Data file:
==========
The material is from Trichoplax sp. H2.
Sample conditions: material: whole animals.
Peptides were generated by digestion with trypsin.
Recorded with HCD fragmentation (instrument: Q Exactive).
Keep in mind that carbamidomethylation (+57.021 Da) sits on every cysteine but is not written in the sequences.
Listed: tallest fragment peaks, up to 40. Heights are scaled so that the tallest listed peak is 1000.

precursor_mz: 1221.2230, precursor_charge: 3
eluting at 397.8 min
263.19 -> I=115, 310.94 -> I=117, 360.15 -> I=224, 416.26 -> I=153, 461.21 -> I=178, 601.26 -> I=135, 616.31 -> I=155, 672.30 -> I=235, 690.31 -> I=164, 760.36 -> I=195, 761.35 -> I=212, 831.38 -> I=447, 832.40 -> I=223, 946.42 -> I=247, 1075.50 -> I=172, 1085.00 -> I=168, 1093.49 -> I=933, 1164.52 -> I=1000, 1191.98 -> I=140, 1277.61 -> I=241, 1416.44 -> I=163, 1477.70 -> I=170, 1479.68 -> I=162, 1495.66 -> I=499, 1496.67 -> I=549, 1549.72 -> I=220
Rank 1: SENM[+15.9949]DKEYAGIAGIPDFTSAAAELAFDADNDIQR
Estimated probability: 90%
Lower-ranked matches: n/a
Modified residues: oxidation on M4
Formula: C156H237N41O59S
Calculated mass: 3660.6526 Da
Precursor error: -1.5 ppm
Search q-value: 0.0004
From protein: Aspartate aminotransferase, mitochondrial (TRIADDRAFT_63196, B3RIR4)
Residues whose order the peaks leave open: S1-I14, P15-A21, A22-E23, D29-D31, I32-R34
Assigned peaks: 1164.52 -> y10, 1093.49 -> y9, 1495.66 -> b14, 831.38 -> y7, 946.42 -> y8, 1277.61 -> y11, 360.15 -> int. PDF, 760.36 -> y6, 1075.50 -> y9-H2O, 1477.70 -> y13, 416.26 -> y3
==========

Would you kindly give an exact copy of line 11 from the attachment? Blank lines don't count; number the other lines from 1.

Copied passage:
Estimated probability: 90%